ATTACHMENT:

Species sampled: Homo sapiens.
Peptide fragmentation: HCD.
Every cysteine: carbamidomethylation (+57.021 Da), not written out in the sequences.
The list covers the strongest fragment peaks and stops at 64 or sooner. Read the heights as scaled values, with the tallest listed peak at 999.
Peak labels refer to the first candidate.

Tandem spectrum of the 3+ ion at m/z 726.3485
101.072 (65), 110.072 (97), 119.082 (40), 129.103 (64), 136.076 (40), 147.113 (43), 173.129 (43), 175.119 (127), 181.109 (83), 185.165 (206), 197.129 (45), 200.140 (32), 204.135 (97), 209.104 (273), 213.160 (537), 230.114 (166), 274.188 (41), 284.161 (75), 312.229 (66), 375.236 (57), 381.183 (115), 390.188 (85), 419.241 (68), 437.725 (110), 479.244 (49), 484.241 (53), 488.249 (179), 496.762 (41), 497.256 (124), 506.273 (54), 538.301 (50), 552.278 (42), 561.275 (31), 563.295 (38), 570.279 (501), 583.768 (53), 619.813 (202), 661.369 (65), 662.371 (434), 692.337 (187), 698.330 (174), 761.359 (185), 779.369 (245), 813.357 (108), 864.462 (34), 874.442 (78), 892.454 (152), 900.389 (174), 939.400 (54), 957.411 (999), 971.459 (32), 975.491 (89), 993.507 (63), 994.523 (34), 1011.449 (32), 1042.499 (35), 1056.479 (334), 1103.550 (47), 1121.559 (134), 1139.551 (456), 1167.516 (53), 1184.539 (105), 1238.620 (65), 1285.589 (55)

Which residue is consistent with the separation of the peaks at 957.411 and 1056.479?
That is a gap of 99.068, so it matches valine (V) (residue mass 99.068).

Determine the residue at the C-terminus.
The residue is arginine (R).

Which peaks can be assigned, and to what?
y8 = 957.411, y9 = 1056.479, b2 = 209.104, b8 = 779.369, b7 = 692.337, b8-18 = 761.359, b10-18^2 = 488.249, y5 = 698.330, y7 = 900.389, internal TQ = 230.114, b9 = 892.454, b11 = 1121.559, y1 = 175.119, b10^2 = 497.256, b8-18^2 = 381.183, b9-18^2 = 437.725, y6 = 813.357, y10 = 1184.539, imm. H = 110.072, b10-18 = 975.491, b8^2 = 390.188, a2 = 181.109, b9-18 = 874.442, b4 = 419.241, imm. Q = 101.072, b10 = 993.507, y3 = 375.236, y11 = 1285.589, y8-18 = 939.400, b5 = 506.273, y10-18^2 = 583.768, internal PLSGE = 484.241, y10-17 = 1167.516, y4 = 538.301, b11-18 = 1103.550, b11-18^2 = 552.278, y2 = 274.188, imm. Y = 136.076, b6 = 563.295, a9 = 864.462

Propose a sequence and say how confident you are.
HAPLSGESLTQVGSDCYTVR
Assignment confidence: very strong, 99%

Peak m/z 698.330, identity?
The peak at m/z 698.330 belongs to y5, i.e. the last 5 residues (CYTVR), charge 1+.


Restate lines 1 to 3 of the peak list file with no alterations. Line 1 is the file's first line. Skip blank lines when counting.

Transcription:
Species sampled: Homo sapiens.
Peptide fragmentation: HCD.
Every cysteine: carbamidomethylation (+57.021 Da), not written out in the sequences.